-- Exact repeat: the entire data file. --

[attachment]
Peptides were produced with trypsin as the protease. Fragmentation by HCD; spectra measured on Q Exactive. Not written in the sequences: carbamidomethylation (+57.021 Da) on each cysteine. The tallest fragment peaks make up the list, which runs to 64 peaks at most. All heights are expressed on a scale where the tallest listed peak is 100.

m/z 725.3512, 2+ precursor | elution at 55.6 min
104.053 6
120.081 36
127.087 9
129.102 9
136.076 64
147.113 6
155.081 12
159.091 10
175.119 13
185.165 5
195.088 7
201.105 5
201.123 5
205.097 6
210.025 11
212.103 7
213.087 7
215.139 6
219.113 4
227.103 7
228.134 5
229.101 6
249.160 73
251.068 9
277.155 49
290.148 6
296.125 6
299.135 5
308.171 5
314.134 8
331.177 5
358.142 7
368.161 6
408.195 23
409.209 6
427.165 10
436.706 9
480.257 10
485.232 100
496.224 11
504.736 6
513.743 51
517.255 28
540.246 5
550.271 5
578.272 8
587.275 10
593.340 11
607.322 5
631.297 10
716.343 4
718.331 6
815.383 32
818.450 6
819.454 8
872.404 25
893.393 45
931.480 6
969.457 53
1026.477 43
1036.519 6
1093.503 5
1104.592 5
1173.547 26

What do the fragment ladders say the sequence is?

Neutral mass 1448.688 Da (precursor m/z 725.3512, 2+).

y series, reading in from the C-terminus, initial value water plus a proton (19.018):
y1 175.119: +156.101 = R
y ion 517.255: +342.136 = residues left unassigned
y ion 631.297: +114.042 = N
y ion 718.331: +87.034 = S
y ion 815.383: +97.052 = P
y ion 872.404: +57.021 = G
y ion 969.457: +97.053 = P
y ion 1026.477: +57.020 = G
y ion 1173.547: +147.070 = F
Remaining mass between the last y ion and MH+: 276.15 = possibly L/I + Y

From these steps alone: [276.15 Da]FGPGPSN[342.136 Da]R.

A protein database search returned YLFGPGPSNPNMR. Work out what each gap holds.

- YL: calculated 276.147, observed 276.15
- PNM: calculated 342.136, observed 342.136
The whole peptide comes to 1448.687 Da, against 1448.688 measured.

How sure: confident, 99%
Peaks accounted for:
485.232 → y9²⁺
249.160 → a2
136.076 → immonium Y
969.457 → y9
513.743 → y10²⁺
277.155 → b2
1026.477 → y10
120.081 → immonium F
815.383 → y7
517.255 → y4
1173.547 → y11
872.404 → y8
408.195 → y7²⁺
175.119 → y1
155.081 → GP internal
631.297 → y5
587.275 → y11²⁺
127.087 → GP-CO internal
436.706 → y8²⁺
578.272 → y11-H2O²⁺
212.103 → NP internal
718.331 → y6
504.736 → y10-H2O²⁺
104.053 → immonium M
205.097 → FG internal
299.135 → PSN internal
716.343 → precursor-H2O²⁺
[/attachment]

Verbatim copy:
Peptides were produced with trypsin as the protease. Fragmentation by HCD; spectra measured on Q Exactive. Not written in the sequences: carbamidomethylation (+57.021 Da) on each cysteine. The tallest fragment peaks make up the list, which runs to 64 peaks at most. All heights are expressed on a scale where the tallest listed peak is 100.

m/z 725.3512, 2+ precursor | elution at 55.6 min
104.053 6
120.081 36
127.087 9
129.102 9
136.076 64
147.113 6
155.081 12
159.091 10
175.119 13
185.165 5
195.088 7
201.105 5
201.123 5
205.097 6
210.025 11
212.103 7
213.087 7
215.139 6
219.113 4
227.103 7
228.134 5
229.101 6
249.160 73
251.068 9
277.155 49
290.148 6
296.125 6
299.135 5
308.171 5
314.134 8
331.177 5
358.142 7
368.161 6
408.195 23
409.209 6
427.165 10
436.706 9
480.257 10
485.232 100
496.224 11
504.736 6
513.743 51
517.255 28
540.246 5
550.271 5
578.272 8
587.275 10
593.340 11
607.322 5
631.297 10
716.343 4
718.331 6
815.383 32
818.450 6
819.454 8
872.404 25
893.393 45
931.480 6
969.457 53
1026.477 43
1036.519 6
1093.503 5
1104.592 5
1173.547 26

What do the fragment ladders say the sequence is?

Neutral mass 1448.688 Da (precursor m/z 725.3512, 2+).

y series, reading in from the C-terminus, initial value water plus a proton (19.018):
y1 175.119: +156.101 = R
y ion 517.255: +342.136 = residues left unassigned
y ion 631.297: +114.042 = N
y ion 718.331: +87.034 = S
y ion 815.383: +97.052 = P
y ion 872.404: +57.021 = G
y ion 969.457: +97.053 = P
y ion 1026.477: +57.020 = G
y ion 1173.547: +147.070 = F
Remaining mass between the last y ion and MH+: 276.15 = possibly L/I + Y

From these steps alone: [276.15 Da]FGPGPSN[342.136 Da]R.

A protein database search returned YLFGPGPSNPNMR. Work out what each gap holds.

- YL: calculated 276.147, observed 276.15
- PNM: calculated 342.136, observed 342.136
The whole peptide comes to 1448.687 Da, against 1448.688 measured.

How sure: confident, 99%
Peaks accounted for:
485.232 → y9²⁺
249.160 → a2
136.076 → immonium Y
969.457 → y9
513.743 → y10²⁺
277.155 → b2
1026.477 → y10
120.081 → immonium F
815.383 → y7
517.255 → y4
1173.547 → y11
872.404 → y8
408.195 → y7²⁺
175.119 → y1
155.081 → GP internal
631.297 → y5
587.275 → y11²⁺
127.087 → GP-CO internal
436.706 → y8²⁺
578.272 → y11-H2O²⁺
212.103 → NP internal
718.331 → y6
504.736 → y10-H2O²⁺
104.053 → immonium M
205.097 → FG internal
299.135 → PSN internal
716.343 → precursor-H2O²⁺